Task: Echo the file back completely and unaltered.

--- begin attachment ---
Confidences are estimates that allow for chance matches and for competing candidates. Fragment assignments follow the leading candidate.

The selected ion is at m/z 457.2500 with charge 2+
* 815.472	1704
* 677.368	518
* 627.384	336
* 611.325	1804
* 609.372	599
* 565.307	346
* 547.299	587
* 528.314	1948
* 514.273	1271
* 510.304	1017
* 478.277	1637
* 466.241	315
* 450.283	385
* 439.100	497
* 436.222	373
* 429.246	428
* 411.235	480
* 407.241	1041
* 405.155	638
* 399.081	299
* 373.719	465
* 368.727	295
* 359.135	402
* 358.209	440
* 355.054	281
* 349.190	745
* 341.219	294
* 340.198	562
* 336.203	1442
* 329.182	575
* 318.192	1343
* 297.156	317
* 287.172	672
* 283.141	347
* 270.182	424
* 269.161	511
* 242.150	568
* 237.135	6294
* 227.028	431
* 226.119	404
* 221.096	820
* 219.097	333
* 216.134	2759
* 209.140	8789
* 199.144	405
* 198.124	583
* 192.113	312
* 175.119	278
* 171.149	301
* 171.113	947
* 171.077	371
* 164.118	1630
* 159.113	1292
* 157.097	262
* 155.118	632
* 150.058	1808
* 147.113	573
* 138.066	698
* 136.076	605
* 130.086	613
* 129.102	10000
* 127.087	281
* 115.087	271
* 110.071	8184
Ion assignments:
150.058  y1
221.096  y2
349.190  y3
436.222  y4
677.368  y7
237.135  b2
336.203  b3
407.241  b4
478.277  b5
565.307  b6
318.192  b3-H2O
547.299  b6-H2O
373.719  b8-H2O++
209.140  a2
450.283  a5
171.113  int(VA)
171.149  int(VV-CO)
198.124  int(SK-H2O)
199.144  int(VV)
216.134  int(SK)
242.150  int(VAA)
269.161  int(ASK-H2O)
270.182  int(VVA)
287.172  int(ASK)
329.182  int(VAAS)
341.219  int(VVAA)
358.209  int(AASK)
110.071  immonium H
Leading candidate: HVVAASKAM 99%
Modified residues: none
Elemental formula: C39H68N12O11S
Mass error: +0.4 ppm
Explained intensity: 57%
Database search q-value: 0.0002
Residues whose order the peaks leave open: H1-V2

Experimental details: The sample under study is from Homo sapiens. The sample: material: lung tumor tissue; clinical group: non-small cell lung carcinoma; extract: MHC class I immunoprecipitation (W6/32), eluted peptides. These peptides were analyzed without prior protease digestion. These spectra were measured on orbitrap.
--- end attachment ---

Confidences are estimates that allow for chance matches and for competing candidates. Fragment assignments follow the leading candidate.

The selected ion is at m/z 457.2500 with charge 2+
* 815.472	1704
* 677.368	518
* 627.384	336
* 611.325	1804
* 609.372	599
* 565.307	346
* 547.299	587
* 528.314	1948
* 514.273	1271
* 510.304	1017
* 478.277	1637
* 466.241	315
* 450.283	385
* 439.100	497
* 436.222	373
* 429.246	428
* 411.235	480
* 407.241	1041
* 405.155	638
* 399.081	299
* 373.719	465
* 368.727	295
* 359.135	402
* 358.209	440
* 355.054	281
* 349.190	745
* 341.219	294
* 340.198	562
* 336.203	1442
* 329.182	575
* 318.192	1343
* 297.156	317
* 287.172	672
* 283.141	347
* 270.182	424
* 269.161	511
* 242.150	568
* 237.135	6294
* 227.028	431
* 226.119	404
* 221.096	820
* 219.097	333
* 216.134	2759
* 209.140	8789
* 199.144	405
* 198.124	583
* 192.113	312
* 175.119	278
* 171.149	301
* 171.113	947
* 171.077	371
* 164.118	1630
* 159.113	1292
* 157.097	262
* 155.118	632
* 150.058	1808
* 147.113	573
* 138.066	698
* 136.076	605
* 130.086	613
* 129.102	10000
* 127.087	281
* 115.087	271
* 110.071	8184
Ion assignments:
150.058  y1
221.096  y2
349.190  y3
436.222  y4
677.368  y7
237.135  b2
336.203  b3
407.241  b4
478.277  b5
565.307  b6
318.192  b3-H2O
547.299  b6-H2O
373.719  b8-H2O++
209.140  a2
450.283  a5
171.113  int(VA)
171.149  int(VV-CO)
198.124  int(SK-H2O)
199.144  int(VV)
216.134  int(SK)
242.150  int(VAA)
269.161  int(ASK-H2O)
270.182  int(VVA)
287.172  int(ASK)
329.182  int(VAAS)
341.219  int(VVAA)
358.209  int(AASK)
110.071  immonium H
Leading candidate: HVVAASKAM 99%
Modified residues: none
Elemental formula: C39H68N12O11S
Mass error: +0.4 ppm
Explained intensity: 57%
Database search q-value: 0.0002
Residues whose order the peaks leave open: H1-V2

Experimental details: The sample under study is from Homo sapiens. The sample: material: lung tumor tissue; clinical group: non-small cell lung carcinoma; extract: MHC class I immunoprecipitation (W6/32), eluted peptides. These peptides were analyzed without prior protease digestion. These spectra were measured on orbitrap.